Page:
Sweden briefly blacklisted the Israeli Foreign Ministry and Israel’s Ambassador to Sweden Isaac Bachman on Twitter Wednesday as part of a broader ban on entities the Swedish government considered engaging in hate speech online.
The ban was put in place by the Swedish Institute, an agency operating under the authority of the Swedish Foreign Office. The move temporarily blocked some 14,000 users from using the Twitter handle @sweden, which is controlled by the Swedish Institute.
Israeli Foreign Ministry spokesman Emmanuel Nahshon tweeted that the ban was “crazy and shameful,” sarcastically calling it “democracy and pluralism at its best.”
Ambassador Bachman also blasted the ban.
“Now, that #Israel’s MFA and ambassador are blocked – #Sweden is much safer in reading Iran and others, that were not blocked,” Bachman wrote on Twitter.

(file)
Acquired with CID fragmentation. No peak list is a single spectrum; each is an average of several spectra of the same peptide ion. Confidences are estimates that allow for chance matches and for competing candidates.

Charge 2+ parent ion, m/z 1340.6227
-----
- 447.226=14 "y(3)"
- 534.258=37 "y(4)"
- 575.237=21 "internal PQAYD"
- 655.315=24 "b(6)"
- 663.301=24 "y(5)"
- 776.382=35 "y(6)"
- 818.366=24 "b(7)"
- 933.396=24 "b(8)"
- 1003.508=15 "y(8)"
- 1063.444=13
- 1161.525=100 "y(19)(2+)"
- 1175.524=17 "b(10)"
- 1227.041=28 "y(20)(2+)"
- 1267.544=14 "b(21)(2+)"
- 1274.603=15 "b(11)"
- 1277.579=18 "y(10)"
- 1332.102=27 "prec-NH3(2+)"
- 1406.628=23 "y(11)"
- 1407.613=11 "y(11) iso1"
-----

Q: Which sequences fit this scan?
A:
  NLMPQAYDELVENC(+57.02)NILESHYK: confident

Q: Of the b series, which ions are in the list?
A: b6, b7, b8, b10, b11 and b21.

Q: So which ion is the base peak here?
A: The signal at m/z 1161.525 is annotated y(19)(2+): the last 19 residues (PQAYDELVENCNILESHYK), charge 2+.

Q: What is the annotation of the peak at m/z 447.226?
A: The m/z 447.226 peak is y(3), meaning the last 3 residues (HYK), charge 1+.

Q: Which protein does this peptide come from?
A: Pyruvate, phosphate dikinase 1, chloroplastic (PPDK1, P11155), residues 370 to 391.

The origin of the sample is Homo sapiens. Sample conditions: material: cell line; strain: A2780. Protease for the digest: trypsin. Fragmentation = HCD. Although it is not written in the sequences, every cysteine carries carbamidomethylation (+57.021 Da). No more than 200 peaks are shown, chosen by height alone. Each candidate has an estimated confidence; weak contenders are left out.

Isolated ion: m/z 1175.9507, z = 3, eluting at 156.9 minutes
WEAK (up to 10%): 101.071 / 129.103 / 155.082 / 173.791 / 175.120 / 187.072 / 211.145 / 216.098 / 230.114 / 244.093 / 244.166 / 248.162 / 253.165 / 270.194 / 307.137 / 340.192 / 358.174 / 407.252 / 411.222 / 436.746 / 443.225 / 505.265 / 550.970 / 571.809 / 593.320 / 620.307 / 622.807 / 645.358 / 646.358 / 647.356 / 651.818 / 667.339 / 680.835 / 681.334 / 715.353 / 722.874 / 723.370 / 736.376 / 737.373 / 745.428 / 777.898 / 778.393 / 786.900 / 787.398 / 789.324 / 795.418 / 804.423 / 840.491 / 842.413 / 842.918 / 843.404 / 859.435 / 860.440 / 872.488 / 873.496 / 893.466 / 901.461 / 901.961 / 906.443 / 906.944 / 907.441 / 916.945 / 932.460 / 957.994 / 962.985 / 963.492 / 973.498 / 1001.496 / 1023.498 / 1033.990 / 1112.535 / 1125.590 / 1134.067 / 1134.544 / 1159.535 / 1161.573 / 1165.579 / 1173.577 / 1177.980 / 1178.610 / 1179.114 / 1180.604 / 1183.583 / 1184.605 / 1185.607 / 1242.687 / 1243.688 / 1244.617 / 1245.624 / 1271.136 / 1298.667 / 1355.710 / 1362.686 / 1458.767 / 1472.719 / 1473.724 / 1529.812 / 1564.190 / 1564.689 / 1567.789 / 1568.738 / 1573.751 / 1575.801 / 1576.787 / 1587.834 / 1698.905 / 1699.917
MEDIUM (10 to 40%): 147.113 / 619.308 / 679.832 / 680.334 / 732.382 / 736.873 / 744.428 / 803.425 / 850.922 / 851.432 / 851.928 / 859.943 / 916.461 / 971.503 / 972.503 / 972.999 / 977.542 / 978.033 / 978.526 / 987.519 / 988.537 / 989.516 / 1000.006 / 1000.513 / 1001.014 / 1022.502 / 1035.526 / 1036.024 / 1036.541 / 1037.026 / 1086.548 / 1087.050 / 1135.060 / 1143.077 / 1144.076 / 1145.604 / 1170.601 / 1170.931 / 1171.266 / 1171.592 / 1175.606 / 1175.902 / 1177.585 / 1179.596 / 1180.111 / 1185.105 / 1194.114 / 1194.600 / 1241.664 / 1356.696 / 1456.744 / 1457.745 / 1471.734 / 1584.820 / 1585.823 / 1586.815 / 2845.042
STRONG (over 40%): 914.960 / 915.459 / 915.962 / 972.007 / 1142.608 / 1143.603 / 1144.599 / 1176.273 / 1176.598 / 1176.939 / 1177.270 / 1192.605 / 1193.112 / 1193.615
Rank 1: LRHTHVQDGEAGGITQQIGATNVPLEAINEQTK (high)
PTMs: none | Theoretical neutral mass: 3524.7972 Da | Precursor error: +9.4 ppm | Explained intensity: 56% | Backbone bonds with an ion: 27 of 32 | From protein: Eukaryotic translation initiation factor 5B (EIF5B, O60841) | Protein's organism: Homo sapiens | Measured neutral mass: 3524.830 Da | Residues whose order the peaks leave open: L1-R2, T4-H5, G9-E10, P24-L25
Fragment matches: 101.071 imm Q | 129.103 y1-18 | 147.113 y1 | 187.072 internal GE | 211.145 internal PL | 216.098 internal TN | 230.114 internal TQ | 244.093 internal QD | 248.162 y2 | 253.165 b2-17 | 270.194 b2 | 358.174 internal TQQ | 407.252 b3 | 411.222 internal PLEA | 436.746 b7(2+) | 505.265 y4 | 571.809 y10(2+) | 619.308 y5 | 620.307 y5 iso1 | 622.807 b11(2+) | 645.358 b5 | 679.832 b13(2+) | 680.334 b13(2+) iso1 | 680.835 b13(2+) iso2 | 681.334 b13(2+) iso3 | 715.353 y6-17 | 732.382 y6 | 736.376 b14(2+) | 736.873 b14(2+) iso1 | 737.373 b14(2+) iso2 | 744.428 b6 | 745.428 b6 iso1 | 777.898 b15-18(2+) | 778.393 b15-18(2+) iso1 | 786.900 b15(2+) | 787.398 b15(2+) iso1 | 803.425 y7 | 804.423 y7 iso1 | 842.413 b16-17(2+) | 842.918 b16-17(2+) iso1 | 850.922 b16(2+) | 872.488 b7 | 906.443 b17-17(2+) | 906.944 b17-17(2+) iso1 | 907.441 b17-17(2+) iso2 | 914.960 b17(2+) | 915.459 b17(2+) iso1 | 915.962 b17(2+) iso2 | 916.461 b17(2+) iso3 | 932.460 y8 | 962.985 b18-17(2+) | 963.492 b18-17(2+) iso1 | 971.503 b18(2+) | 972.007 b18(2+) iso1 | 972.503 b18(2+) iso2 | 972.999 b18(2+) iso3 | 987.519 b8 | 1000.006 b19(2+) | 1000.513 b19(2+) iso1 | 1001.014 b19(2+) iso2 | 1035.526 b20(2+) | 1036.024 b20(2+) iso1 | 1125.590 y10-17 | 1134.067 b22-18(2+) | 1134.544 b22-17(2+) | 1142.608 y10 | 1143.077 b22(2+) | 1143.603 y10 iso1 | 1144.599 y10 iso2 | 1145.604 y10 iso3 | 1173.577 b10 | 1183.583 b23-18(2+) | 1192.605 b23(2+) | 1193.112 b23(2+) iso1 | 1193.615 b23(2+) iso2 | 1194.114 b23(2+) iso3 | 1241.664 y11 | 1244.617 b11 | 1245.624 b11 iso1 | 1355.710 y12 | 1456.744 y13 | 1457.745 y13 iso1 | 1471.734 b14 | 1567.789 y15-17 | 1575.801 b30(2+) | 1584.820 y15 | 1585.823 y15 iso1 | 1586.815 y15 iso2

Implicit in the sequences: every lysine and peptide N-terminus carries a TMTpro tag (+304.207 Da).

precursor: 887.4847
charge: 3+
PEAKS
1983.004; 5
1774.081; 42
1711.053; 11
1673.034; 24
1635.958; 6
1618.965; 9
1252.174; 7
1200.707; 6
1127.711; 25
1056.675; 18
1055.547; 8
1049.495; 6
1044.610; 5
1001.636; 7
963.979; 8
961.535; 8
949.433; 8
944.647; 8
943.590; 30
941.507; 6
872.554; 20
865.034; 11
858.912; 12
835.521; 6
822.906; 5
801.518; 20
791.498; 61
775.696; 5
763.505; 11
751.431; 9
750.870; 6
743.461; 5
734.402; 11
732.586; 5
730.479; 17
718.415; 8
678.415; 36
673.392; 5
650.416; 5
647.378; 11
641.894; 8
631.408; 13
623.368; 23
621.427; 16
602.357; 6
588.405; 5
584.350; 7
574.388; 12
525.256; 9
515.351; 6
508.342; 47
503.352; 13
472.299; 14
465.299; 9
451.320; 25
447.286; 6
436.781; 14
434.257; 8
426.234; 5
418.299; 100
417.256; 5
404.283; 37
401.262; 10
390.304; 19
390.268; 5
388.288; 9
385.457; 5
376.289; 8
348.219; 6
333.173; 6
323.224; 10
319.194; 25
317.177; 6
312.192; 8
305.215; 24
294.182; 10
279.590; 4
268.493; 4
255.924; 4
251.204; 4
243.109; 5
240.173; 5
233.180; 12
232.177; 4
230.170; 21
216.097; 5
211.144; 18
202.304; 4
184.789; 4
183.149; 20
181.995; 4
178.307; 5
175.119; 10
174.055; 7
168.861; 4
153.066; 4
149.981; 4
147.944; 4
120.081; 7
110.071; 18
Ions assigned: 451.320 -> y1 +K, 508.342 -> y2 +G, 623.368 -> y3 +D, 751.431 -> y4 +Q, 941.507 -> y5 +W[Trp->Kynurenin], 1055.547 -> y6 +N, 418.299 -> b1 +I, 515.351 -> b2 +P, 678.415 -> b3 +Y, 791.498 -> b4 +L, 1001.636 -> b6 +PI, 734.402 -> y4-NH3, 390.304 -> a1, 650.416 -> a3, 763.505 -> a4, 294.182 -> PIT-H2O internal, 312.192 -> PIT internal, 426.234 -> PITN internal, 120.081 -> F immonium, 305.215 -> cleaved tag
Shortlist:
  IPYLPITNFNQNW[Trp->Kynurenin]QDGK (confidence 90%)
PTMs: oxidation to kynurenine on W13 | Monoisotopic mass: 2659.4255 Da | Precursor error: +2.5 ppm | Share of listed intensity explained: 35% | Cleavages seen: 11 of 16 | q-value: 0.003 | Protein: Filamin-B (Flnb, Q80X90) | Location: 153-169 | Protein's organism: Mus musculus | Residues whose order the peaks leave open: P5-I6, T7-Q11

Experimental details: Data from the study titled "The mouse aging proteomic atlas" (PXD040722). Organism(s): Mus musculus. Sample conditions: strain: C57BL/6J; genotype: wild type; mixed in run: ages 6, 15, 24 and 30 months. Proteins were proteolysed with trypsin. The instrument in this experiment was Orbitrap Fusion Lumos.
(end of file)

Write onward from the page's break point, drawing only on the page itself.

In addition to Israel, the ban included the Twitter accounts of journalists, writers and politicians from the Sweden Democrats party.
Reacting to the backlash, the Swedish Institute removed the ban and said in a statement it “apologizes to those who have been blocked mistakenly.”
After Sweden reversed the ban and apologized, Nahshon tweeted sarcastically again, writing he was “disappointed” he wasn’t blocked.
The Twitter controversy comes after Israeli-Swedish relations suffered their latest setback with Sweden’s decision this month to vote in favor of a UNESCO resolution rejecting Israel’s sovereignty in Jerusalem. Sweden, the only European Union country to support the measure, was sharply criticized by Israel over the vote. In 2014, the Swedish government became the first executive branch in the EU to recognize Palestinian statehood.